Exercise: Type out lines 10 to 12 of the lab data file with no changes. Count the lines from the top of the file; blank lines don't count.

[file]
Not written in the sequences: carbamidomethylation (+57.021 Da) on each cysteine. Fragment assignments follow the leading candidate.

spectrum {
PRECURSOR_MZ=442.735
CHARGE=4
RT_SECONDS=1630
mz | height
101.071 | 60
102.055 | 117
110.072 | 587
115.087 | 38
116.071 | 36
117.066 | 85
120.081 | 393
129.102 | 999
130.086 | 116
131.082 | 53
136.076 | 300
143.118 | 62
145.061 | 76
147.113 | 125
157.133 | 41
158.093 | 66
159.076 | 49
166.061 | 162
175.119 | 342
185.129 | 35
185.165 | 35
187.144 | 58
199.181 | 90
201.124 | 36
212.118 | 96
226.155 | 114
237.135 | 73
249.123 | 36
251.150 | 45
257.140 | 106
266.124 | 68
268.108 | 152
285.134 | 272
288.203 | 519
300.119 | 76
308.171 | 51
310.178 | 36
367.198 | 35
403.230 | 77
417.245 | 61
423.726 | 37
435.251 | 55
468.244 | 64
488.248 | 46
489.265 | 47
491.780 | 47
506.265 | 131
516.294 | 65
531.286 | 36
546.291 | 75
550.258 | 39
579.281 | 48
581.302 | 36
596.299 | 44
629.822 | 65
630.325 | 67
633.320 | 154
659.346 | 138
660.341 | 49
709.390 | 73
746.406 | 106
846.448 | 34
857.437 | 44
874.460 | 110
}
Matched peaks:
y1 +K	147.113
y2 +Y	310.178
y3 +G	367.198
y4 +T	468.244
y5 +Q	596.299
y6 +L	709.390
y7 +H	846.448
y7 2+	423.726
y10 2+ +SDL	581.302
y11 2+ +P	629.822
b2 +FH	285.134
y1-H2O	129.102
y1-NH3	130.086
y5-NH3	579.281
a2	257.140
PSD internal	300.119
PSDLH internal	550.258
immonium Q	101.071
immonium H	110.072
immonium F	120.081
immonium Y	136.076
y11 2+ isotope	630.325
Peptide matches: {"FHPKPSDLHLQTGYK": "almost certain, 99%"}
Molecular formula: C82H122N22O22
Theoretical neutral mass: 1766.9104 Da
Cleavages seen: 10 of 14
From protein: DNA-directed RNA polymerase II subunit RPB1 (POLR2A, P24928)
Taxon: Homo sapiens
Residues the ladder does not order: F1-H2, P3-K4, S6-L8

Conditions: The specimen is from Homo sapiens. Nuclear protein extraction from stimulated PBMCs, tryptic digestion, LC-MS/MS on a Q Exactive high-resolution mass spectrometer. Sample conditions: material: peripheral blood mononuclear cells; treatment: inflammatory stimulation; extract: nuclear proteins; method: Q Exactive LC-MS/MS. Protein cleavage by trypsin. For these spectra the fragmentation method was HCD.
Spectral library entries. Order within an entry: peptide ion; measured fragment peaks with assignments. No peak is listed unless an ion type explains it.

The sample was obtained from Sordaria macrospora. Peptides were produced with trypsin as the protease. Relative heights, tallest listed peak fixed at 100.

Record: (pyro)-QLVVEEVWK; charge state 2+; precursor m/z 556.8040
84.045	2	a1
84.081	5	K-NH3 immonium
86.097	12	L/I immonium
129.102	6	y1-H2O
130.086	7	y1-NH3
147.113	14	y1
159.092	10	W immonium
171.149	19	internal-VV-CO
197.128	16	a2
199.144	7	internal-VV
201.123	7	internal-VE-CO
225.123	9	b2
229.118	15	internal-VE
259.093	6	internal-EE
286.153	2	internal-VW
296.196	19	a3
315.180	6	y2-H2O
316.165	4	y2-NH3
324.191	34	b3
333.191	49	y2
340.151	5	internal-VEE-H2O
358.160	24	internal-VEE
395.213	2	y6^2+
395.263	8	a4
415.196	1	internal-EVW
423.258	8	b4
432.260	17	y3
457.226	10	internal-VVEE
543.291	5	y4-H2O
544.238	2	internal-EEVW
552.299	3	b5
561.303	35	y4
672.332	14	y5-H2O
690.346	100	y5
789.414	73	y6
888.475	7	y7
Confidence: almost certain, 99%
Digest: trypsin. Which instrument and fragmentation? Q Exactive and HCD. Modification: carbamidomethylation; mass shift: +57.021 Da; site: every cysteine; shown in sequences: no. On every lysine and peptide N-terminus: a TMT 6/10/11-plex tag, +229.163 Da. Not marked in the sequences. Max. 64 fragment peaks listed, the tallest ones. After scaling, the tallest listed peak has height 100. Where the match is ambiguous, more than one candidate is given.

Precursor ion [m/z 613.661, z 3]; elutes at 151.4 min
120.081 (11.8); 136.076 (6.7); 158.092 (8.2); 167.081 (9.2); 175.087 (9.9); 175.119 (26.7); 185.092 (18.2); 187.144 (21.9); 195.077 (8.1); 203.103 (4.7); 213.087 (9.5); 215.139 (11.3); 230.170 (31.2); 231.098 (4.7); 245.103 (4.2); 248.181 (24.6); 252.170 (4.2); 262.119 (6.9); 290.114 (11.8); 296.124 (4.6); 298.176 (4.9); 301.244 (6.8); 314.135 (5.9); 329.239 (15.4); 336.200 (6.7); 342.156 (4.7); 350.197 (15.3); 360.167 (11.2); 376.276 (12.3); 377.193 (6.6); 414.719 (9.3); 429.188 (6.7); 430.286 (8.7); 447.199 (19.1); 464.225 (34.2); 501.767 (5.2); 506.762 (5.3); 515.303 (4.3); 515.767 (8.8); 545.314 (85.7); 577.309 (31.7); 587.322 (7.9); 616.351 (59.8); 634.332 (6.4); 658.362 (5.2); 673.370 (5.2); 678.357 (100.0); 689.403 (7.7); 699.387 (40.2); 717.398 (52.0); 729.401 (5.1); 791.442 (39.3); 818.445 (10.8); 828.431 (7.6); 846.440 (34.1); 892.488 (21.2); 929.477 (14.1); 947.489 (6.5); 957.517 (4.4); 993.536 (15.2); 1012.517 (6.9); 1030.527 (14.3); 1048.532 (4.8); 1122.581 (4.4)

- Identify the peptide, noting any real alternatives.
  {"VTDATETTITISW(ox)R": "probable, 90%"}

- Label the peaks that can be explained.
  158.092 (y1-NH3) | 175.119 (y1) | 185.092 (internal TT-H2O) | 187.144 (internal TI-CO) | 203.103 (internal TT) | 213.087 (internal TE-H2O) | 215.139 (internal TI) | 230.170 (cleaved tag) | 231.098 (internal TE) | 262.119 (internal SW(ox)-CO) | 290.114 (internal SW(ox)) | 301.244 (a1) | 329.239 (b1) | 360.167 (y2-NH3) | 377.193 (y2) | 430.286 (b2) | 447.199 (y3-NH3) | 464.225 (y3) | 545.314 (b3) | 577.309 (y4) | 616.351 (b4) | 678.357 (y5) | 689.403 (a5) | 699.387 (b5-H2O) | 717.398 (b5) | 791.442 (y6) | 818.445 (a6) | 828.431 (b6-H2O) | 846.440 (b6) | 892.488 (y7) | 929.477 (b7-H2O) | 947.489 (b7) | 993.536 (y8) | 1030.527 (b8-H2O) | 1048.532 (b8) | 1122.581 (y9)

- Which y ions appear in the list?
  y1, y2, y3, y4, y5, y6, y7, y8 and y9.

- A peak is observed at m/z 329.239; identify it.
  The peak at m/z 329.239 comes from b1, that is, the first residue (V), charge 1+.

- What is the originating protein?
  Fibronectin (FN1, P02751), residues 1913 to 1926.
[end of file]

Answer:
115.087 | 38
116.071 | 36
117.066 | 85